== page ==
By the award winning author of ‘The Dogs of Winter’, Bobbie Pyron.
A rich, southern voice tells the unforgettable story of two vulnerable outsiders, the lightning strike that turns their world upside down and the true meaning of lucky.
Nate Harlow has never had a lucky day in his life. He’s never won a prize, he’s never been picked first, he’s never even won a coin toss. His best friend, Genesis Beam (aka Gen), believes in science and logic, and she doesn’t think for one second that there’s such a thing as luck, good or bad. But only an extremely unlucky person could be struck by lightning on his birthday… and that person is Nate Harlow. By some miracle, though, Nate survives, and the strike seems to have changed his luck.
Suddenly, Nate’s grandpa is the busiest fisherman in their small, beachside town. And Nate finds himself the center of attention, the most popular kid at school, the one who hits a game-winning home run! This lucky streak can’t last forever, though, and as a hurricane draws close to the shores of Paradise Beach, Nate and Gen may need more than just good luck to save their friendship and their town: They need a miracle.
I think of myself as a lucky person. In fact I talk about quite often and I’ve written about it a few times too. I am fortunate in more ways than I can count, but I feel straight up lucky too. I’ve won my fair share of raffles and contests. A couple of times I’ve felt a certain tingly sensation in my body prior to winning. During one particular raffle I read the numbers on my ticket aloud and just knew I’d win.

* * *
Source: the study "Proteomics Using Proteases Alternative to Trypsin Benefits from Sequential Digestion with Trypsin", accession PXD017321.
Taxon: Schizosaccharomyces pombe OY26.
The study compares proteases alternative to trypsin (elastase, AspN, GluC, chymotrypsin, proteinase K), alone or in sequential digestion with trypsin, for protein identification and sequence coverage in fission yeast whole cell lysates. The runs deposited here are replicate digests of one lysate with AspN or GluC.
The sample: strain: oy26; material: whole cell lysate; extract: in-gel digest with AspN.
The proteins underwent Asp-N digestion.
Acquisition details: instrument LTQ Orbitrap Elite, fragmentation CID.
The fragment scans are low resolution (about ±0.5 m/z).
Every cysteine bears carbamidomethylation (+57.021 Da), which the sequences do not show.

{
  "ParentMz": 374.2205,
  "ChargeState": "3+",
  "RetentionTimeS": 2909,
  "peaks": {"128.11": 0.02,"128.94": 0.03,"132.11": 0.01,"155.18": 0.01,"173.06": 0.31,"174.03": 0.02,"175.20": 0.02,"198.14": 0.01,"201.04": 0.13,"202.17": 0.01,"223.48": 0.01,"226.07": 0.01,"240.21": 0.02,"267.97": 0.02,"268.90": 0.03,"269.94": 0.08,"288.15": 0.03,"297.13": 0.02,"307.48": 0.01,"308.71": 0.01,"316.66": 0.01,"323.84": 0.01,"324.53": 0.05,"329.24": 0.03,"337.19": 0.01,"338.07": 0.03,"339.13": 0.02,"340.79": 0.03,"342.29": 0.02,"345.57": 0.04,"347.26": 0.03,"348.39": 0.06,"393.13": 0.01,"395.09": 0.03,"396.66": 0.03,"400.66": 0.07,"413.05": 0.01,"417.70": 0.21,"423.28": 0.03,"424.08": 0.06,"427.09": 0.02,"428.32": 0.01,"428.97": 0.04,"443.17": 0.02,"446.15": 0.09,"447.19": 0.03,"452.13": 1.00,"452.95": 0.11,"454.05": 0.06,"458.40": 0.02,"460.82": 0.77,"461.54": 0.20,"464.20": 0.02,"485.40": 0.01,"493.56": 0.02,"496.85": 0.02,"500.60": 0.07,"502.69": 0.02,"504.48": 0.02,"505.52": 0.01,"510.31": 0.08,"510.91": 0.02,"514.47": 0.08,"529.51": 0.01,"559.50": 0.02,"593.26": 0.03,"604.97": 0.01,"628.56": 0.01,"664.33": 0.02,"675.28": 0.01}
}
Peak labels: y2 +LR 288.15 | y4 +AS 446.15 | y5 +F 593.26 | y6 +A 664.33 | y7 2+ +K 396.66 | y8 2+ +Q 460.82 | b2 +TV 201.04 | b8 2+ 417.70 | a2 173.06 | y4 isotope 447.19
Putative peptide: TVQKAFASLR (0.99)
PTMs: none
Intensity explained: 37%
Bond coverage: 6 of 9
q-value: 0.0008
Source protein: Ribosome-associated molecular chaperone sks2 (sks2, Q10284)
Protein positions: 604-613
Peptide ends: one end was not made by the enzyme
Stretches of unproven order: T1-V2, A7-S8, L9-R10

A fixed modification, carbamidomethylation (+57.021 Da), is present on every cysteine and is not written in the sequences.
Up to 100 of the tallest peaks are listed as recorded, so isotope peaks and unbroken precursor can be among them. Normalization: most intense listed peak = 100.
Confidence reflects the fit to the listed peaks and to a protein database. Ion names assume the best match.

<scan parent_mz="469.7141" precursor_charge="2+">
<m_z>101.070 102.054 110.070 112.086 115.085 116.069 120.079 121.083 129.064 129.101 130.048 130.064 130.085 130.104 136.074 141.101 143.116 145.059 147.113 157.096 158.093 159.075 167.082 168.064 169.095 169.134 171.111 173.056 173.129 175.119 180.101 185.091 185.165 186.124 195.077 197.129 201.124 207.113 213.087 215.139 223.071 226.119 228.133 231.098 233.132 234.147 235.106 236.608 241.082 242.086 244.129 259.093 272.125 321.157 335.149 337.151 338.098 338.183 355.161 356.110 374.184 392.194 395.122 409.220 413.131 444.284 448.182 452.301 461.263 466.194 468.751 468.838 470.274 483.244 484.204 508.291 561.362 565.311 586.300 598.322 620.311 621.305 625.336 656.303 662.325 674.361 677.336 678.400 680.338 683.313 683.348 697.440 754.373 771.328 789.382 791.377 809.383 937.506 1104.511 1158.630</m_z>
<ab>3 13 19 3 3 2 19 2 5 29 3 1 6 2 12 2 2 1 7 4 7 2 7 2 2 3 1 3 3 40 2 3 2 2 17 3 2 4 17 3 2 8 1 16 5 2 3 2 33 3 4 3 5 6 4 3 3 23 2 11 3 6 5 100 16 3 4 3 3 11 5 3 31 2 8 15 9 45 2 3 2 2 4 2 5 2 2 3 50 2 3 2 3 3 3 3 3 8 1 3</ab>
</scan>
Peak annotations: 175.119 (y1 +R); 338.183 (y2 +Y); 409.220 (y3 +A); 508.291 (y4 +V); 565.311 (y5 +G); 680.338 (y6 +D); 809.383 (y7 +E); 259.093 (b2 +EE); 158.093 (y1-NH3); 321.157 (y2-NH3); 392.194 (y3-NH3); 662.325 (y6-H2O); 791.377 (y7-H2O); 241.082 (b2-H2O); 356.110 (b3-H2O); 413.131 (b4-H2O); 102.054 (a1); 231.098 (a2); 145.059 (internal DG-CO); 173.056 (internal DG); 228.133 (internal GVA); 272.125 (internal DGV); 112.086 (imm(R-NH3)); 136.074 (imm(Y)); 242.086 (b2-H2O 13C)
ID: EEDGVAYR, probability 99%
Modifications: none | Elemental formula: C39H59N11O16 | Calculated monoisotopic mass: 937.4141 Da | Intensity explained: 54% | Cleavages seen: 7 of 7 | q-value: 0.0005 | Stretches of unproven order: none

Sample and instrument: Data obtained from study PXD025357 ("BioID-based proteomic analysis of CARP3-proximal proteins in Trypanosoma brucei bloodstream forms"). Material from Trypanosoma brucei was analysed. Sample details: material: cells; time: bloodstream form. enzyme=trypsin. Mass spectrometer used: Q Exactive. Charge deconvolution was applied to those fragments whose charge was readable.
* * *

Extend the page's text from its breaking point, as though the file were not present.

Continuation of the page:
My brother feels the complete opposite way. He often says I received the ‘good luck’ from my dad, while he received the ‘bad luck’ of my mother, but I wonder how much is really luck and how much is perspective. My brother tends to approach situations negatively, whereas I typically think positive thoughts my just turn my luck around.
I love how the author discusses luck throughout the book and how the character Genesis Beam attempts to understand it.
After Nate tells Gen how his luck has changed she discusses the concept with her mother. She says, “I keep telling him there’s no such thing as luck, good or bad. Although it is an interesting theory, and it does seem things have been going his way. But that could just be self-fulfilling prophecy, couldn’t it, Mama? I mean because he thinks he’s lucky, he has succeeded more, right?”
Her mom responds, “Well that could be, honey. Maybe he’s gotten more self-confidence because he believes his luck has changed, and you and I both know Nate’s never had an abundance of self-confidence. But on the other hand, how do you prove the difference between the the power of belief and the magic of luck?” I love that question. I have often wondered if I am lucky or if I just feel that way.
I connected deeply to this book and thoroughly enjoyed reading it. If you’ve ever thought about luck and what makes a person lucky I highly recommended it.